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Hate Crimes on College Campuses


Recently, stories of a white-on-black hate crime on a Connecticut campus made headlines. A female student was charged with third degree criminal mischief and second degree breach of peace after she allegedly posted content on social media detailing harmful actions she took against her former roommate. These actions included tampering with the roommate’s personal products and smearing bodily fluids on her property. Law enforcement officers who arrested the student requested that she also face a charge of intimidation based on bias or bigotry, which would elevate the offense to a hate crime.

The uncomfortable reality is that hate crimes occur on American campuses. When an individual is wrongfully accused of committing a hate crime or an offense is inaccurately charged as a hate crime, the student facing the charge can defend his or her case by working with an experienced college student defense lawyer.

What Constitutes a Hate Crime?

When a violent act is committed against a victim because of the victim’s race, religion, ethnicity, sexual orientation, gender identity, sex, disability, or national origin, it is a hate crime. The difference between a hate crime and a “regular” violent offense – and the penalties a defendant faces if he or she is convicted – is the motivation for the crime. Hate crimes are terroristic acts that shock and intimidate entire communities.

Proving that an offense was a hate crime, rather than simply a violent offense, requires evidence. In the case discussed above, law enforcement cited the alleged offender’s disparaging nickname for her black roommate as evidence of her racial bias. Other types of evidence that can support a hate crime allegation are proof that the victim was singled out because of his or her status such as the use of slurs or racist imagery used alongside the offense, the defendant’s association with a known hate group, and the defendant’s possession of literature or items associated with bigotry toward the group victimized.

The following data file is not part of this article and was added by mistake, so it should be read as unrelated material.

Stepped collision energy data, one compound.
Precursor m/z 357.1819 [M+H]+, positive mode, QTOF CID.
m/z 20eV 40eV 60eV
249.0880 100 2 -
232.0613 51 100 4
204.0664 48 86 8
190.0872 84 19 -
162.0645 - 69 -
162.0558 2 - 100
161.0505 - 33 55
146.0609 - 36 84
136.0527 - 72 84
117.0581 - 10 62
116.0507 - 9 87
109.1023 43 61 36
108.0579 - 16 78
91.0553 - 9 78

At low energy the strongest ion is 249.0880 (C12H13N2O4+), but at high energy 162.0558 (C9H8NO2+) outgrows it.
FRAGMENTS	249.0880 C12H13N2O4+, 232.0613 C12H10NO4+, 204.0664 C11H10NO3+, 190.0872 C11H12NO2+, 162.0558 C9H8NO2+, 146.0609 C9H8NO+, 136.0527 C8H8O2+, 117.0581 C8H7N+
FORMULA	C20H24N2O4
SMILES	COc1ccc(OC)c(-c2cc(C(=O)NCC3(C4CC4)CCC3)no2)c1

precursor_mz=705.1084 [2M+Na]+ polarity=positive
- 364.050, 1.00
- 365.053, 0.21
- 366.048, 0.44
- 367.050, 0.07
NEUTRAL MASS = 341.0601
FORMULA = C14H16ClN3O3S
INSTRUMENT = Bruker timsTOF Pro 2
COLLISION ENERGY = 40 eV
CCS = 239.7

What can Happen when a Student is Convicted of a Hate Crime

When an individual is charged with a violent offense, the offense’s status as a hate crime is an aggravating factor. This means that whatever charge the defendant would have faced for the violent offense is increased, such as a first degree misdemeanor becoming a third degree felony or a third degree felony becoming a second degree felony.

An individual convicted of a hate crime can face fines, jail time, and additional penalties like probation and community service. If the individual is a student, he or she can also face expulsion from his or her university and face considerable difficulty being admitted into another institution or program.

Work with an Experienced Miami College Student Defense Lawyer

If your college student is facing a criminal charge, protect his or her future by working with an experienced Miami criminal defense lawyer to fight the charge. Contact our team at Ratzan & Faccidomo, LLC today to schedule your initial consultation with us. Be proactive and call today – your child’s future could depend on his or her defense strategy now.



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